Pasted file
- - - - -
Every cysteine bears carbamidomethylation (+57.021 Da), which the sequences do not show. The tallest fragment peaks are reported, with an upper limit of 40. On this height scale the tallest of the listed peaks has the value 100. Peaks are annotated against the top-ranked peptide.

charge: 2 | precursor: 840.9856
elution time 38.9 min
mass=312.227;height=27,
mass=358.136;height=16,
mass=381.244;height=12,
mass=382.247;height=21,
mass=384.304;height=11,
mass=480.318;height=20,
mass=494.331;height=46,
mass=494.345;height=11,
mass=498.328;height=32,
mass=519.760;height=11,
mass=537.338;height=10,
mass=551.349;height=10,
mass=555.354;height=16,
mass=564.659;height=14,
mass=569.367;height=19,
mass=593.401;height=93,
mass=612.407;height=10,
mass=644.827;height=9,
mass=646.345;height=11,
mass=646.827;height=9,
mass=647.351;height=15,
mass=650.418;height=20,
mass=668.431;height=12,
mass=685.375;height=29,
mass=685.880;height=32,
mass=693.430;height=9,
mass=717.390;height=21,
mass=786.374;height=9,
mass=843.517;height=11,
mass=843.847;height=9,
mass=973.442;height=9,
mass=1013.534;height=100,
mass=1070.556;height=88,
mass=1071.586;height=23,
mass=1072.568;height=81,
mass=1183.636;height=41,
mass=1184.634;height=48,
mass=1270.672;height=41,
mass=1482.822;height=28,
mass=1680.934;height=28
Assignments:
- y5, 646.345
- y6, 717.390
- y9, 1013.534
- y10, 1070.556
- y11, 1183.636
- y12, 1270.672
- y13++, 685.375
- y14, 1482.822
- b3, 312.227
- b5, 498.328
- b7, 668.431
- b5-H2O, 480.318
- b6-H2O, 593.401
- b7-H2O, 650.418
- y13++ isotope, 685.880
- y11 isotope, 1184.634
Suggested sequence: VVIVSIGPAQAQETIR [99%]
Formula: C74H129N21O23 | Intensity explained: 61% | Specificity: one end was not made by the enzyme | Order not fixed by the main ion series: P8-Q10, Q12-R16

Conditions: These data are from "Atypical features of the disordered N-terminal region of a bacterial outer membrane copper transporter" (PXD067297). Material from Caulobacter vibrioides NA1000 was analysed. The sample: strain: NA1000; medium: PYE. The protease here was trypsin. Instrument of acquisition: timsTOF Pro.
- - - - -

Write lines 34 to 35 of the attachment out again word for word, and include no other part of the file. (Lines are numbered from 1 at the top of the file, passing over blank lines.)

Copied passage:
mass=973.442;height=9,
mass=1013.534;height=100,